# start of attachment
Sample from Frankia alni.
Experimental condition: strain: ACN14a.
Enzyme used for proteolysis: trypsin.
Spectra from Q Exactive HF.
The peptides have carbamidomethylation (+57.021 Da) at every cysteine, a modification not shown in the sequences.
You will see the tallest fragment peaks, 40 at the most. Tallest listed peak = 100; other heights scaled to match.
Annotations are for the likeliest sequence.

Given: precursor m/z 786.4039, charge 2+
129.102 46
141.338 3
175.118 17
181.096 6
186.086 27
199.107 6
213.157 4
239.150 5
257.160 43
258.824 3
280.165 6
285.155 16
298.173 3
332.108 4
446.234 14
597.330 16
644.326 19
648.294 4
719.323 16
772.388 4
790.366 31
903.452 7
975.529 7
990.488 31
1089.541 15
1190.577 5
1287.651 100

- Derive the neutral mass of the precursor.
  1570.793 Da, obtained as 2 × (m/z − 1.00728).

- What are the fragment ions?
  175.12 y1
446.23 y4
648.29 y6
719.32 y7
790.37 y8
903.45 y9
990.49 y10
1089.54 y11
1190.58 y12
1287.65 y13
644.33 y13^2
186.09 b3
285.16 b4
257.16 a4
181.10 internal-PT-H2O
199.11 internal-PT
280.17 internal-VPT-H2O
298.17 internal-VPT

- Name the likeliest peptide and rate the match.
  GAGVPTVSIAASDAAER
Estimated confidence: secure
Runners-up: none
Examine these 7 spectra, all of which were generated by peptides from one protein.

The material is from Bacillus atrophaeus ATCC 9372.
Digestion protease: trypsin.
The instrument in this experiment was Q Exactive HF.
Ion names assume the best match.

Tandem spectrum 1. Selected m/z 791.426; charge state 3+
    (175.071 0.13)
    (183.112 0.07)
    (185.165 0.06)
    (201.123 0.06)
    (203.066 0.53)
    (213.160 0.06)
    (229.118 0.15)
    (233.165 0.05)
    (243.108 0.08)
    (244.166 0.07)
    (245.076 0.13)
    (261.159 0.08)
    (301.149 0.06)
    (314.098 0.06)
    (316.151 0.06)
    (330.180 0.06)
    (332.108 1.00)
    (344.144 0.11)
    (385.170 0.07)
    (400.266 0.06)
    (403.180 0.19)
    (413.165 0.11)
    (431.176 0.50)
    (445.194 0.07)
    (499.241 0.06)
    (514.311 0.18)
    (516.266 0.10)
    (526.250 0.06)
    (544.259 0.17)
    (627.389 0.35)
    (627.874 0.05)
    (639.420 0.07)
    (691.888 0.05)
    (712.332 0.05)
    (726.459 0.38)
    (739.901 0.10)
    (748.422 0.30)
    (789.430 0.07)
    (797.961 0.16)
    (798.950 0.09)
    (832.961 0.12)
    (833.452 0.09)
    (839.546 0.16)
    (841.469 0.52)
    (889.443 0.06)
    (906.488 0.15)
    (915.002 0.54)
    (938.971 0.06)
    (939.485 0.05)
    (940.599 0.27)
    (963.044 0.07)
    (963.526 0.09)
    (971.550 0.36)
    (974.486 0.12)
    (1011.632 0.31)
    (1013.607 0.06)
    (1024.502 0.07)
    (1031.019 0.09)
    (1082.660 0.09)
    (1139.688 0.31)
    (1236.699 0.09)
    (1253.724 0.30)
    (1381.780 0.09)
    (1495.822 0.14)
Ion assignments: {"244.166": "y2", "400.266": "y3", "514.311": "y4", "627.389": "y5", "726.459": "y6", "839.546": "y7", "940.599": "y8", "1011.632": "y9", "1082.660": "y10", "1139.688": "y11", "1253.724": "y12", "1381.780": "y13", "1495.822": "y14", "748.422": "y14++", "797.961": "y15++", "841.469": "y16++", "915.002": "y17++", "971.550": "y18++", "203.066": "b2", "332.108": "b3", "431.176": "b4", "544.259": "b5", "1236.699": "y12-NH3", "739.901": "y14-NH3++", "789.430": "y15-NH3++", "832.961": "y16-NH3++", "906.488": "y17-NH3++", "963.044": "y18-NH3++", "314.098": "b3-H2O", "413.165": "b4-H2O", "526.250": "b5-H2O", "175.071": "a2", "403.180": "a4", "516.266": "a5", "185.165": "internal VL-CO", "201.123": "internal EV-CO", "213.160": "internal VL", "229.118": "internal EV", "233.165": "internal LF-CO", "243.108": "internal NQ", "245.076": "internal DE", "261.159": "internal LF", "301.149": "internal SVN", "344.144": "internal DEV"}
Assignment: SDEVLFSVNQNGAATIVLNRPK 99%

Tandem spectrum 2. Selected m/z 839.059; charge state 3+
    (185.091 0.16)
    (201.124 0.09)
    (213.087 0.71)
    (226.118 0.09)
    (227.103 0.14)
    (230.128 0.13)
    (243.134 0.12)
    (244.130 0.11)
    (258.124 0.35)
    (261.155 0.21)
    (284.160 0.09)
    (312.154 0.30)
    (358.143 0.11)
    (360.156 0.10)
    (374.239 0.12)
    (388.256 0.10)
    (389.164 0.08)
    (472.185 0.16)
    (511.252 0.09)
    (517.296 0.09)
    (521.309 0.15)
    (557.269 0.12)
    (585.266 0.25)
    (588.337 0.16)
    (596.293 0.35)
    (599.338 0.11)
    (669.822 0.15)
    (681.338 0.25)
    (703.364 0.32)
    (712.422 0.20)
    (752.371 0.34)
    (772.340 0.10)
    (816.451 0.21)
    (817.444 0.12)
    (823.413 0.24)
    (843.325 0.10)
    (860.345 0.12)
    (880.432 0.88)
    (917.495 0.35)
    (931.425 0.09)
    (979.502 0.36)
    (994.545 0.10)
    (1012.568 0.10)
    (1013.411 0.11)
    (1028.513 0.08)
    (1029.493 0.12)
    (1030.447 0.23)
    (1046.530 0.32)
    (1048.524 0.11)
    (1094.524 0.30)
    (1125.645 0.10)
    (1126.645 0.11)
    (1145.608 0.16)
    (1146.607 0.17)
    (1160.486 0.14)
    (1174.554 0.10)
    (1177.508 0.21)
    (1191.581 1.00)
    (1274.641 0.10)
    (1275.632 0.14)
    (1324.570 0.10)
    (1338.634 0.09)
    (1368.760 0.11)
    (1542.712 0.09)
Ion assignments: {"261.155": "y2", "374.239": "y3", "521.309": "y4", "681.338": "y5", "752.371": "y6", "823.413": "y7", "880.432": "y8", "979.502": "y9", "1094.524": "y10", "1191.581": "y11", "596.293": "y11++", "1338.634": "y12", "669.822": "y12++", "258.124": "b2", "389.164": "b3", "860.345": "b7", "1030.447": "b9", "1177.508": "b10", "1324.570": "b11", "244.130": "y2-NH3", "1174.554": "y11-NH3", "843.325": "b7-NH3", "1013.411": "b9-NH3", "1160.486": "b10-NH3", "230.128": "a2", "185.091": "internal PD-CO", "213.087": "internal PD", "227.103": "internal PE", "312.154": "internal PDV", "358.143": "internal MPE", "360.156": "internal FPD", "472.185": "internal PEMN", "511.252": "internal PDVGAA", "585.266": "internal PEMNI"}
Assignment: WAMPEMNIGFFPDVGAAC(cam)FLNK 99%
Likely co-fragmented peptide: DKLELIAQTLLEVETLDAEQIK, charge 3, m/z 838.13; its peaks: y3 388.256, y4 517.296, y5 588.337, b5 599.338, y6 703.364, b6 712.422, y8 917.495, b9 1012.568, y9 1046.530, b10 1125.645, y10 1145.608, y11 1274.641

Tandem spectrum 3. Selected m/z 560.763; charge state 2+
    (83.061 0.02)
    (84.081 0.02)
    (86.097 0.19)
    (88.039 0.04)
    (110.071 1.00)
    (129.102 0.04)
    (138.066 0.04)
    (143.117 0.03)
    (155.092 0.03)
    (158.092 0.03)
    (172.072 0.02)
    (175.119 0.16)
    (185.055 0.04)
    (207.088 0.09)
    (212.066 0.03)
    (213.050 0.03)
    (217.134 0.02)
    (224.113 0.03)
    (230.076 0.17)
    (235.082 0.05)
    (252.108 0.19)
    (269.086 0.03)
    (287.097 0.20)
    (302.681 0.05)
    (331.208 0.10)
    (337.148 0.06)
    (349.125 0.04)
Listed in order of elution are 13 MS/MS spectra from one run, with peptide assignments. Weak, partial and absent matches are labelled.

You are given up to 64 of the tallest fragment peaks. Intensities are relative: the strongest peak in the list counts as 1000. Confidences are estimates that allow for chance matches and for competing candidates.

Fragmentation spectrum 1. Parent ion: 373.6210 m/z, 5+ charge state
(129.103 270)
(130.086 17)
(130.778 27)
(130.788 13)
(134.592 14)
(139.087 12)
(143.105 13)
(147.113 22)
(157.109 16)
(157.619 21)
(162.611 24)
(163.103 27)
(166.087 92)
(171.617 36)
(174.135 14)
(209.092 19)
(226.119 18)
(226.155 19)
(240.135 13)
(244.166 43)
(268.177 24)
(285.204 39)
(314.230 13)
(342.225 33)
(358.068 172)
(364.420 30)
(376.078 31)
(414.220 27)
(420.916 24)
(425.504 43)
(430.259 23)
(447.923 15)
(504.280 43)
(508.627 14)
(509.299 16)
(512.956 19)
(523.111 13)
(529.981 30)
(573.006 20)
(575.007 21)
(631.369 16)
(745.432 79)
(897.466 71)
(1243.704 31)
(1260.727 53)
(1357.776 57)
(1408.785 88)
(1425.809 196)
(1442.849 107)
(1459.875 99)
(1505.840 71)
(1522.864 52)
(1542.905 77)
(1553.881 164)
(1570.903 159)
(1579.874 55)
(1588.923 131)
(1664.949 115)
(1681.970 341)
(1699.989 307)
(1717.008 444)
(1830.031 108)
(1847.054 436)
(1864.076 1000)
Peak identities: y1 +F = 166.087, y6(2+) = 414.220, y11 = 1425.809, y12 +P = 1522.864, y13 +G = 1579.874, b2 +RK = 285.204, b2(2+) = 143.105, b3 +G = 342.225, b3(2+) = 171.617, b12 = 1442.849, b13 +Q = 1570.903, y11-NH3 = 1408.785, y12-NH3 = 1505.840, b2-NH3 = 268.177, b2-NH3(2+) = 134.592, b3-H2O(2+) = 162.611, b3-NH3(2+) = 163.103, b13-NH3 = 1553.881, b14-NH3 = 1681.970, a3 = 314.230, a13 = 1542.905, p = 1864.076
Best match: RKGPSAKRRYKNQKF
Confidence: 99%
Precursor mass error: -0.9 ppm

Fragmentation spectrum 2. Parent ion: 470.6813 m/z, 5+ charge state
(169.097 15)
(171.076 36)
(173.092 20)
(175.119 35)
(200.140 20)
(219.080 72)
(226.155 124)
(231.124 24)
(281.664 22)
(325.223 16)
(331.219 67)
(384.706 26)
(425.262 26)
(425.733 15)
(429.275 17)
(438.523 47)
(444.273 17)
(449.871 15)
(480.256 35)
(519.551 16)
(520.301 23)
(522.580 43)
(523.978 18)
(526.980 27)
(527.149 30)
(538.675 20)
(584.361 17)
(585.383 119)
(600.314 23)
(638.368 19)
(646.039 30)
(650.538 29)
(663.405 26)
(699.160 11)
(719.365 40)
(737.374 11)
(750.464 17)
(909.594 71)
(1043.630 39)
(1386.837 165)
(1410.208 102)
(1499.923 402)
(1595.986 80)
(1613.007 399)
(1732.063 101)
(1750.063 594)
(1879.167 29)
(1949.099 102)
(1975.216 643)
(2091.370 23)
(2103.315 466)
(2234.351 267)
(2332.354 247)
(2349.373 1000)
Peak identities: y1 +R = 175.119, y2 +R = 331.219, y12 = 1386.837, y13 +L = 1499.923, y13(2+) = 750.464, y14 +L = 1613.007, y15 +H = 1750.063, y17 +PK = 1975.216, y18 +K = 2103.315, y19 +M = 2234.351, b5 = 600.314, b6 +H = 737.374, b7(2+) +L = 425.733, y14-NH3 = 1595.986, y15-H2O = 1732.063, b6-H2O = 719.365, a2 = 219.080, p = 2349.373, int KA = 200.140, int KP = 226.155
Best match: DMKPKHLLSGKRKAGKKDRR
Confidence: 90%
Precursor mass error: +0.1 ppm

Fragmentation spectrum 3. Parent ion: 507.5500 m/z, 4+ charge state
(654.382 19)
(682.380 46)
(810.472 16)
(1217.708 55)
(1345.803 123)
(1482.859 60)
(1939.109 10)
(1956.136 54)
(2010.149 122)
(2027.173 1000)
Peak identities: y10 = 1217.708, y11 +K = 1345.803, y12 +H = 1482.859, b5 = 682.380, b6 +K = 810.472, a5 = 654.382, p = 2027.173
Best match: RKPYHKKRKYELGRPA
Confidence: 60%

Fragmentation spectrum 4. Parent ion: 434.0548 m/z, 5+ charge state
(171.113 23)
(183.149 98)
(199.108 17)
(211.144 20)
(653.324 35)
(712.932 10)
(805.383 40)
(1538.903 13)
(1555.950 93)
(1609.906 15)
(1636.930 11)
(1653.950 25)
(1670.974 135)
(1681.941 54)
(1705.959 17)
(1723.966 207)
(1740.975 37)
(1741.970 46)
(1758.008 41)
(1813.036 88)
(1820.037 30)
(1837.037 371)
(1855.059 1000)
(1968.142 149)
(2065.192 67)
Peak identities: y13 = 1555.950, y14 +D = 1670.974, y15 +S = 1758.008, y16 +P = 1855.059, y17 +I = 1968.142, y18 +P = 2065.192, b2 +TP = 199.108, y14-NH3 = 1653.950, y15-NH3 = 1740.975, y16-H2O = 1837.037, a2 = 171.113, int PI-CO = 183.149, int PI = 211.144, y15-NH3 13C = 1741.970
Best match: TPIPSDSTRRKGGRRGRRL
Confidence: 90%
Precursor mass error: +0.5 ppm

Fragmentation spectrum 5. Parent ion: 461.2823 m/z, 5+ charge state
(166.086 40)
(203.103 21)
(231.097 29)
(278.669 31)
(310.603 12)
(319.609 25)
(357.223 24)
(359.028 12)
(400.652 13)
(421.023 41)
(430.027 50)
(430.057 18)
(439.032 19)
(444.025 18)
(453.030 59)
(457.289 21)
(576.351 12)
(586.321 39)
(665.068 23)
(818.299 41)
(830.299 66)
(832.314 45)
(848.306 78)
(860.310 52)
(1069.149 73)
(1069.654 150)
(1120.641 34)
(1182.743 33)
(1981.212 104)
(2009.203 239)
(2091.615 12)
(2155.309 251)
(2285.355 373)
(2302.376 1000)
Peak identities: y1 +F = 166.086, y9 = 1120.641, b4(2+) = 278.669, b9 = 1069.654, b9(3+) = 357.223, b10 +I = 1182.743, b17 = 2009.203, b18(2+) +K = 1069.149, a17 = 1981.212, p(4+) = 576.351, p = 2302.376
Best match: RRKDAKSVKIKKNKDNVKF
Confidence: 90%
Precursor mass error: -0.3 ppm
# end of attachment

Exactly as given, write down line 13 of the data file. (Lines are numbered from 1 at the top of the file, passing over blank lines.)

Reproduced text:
186.086 27